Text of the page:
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[afro-nets] Iron supplements 'increase malaria threat'


  • From: Claudio Schuftan <claudio@hcmc.netnam.vn>
  • Date: Wed, 25 Jan 2006 20:23:50 +0700

Iron supplements 'increase malaria threat'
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http://www.scidev.net/News/index.cfm?fuseaction=readNews&itemid=2596&language=1

Iron supplements 'increase malaria threat'
Source: SciDev.Net

Children at risk of malaria are more likely to die of the dis-
ease if they are given dietary supplements of iron and folic
acid, according to a study in the latest issue of The Lancet.

The researchers who carried out the study say the World Health
Organization (WHO) needs to revise its guidelines on iron sup-
plements as a result of their findings.

The WHO says all children in areas where anaemia is a problem
should be given the supplements. Anaemia is a blood disease that
can stunt mental and physical development and is usually caused
by eating too little iron.

But this has been controversial as some research suggests that
iron deficiency can protect against malaria.

Robert Black of Johns Hopkins University, United States, and
colleagues gave more than 24,000 Tanzanian children under three
either a placebo or a supplement of iron and folic acid every
day for a year and a half.

The study showed that only children who had anaemia because of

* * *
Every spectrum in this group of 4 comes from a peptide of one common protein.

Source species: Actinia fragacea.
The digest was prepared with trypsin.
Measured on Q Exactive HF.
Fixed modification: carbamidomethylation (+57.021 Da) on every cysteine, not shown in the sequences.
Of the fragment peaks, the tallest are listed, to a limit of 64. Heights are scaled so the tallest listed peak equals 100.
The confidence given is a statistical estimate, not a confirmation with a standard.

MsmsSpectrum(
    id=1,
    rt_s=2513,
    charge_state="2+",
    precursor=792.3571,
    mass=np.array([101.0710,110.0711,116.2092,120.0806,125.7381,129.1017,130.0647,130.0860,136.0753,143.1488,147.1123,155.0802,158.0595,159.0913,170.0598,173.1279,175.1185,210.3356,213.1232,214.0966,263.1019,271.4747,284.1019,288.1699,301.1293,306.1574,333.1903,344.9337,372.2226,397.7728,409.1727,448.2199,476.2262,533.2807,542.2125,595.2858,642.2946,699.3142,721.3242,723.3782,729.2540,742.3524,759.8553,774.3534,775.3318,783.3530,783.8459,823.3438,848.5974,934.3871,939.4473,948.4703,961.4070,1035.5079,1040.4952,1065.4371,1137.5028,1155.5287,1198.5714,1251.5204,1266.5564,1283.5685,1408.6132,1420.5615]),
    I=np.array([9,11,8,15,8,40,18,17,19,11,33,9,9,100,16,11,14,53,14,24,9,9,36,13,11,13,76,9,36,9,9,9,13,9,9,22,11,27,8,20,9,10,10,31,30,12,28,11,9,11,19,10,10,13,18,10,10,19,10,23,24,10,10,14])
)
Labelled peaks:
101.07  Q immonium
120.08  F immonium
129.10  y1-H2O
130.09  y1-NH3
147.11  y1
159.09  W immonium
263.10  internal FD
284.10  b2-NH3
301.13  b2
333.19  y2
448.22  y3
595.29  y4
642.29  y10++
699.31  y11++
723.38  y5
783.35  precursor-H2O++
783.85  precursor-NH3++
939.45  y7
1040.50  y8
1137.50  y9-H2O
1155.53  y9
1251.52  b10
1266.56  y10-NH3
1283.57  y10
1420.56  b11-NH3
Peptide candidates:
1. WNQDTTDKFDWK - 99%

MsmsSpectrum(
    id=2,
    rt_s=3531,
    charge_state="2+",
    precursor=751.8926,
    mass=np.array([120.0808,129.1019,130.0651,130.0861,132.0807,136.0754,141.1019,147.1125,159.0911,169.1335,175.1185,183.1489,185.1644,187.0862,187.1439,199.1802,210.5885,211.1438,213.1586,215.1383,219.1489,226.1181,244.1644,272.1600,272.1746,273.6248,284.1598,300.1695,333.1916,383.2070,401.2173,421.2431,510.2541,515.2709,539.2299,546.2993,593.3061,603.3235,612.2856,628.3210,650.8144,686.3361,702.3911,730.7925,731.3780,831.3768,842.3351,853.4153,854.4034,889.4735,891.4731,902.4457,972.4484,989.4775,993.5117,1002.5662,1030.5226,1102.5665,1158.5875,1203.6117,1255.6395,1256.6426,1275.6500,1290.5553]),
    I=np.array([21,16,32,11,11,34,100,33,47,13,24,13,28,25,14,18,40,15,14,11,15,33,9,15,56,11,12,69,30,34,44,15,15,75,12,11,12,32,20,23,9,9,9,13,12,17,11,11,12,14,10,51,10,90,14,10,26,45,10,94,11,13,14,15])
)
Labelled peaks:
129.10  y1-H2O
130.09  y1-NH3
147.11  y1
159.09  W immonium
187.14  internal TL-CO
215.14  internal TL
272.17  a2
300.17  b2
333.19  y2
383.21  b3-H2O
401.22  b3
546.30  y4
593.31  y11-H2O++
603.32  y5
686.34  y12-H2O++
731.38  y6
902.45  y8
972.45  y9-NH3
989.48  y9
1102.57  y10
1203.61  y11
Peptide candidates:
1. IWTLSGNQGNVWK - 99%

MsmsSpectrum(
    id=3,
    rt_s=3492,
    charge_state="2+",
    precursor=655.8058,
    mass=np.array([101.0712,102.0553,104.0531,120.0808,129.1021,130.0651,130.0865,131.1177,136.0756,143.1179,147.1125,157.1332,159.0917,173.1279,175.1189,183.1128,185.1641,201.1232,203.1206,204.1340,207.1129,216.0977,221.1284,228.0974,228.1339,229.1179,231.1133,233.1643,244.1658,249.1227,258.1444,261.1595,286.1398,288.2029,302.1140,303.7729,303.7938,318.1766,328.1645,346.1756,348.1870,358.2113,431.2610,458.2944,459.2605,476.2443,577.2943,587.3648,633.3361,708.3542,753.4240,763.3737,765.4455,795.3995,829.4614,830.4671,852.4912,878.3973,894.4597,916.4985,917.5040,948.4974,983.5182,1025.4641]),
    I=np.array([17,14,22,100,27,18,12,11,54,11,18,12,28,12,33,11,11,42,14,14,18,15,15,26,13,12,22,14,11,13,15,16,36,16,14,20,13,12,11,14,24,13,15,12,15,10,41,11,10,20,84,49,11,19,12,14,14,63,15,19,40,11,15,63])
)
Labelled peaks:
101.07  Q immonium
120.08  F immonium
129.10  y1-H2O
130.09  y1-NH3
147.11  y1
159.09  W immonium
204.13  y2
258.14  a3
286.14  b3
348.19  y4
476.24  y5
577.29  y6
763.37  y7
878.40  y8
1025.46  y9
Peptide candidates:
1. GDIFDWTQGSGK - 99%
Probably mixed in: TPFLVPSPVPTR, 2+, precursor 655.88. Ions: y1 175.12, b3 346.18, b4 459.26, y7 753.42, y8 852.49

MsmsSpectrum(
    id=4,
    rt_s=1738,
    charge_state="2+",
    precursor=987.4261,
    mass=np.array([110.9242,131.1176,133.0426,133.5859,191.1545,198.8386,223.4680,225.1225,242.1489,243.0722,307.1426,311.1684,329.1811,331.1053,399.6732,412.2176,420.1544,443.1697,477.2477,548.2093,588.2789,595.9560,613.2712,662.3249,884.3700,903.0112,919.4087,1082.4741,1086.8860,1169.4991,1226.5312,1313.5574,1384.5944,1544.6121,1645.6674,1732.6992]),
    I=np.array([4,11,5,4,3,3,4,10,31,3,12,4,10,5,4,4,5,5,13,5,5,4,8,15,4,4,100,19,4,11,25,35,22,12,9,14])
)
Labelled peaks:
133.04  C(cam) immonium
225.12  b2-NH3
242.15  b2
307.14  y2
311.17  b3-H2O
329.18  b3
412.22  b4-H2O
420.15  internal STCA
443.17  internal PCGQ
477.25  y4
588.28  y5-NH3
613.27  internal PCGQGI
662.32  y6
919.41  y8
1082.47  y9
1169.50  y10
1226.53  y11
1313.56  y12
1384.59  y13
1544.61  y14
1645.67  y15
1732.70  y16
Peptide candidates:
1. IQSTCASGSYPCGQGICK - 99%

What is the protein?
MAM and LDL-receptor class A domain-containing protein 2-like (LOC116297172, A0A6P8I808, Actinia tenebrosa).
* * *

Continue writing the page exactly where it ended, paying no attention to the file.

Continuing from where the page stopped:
iron deficiency benefited from the supplement.

Generally, however, children receiving iron and folic acid had a
12 per cent greater risk of being hospitalised or dying. The
difference was big enough to make the researchers end the trial
early.

A parallel trial also published in The Lancet last week showed
that in Nepal, where malaria is rare, infants who received the
supplements were no more likely to die than those who did not.

Putting the two studies together, Black's team concludes that
iron deficient and anaemic children can benefit from the supple-
ments as long as there are active programmes in place to detect
and treat malaria and other infections.

But they warn that giving the supplements to infants who are not
iron deficient would be harmful.

"Such studies are rare and the study teams are to be applauded,"
write Mike English and Robert Snow of the Kenya Medical Research
Institute and Wellcome Trust Collaborative Programme, in an ac-
companying article in The Lancet.

Both papers "are far superior to any previous examination of the
survival benefits and risks of supplementation with iron and
[folic acid]", they add.

English and Snow say the risks associated with giving the sup-
plements to children exposed to malaria "seem to outweigh any
immediate benefits".

Anaemia is widespread in the developing world and is especially
common in children younger than five years.

Reference: The Lancet 367, 133 (2006)
Reference: The Lancet 367, 144 (2006)
Reference: The Lancet 367, 90 (2006)